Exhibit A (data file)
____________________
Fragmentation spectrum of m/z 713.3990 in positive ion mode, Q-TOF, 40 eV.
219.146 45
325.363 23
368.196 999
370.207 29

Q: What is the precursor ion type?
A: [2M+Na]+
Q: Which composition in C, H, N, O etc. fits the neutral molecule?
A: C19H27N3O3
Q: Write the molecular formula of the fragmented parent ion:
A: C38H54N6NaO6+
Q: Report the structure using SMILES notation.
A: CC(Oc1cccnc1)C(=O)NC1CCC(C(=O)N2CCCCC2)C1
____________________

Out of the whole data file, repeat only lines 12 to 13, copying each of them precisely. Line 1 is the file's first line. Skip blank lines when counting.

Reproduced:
Q: Report the structure using SMILES notation.
A: CC(Oc1cccnc1)C(=O)NC1CCC(C(=O)N2CCCCC2)C1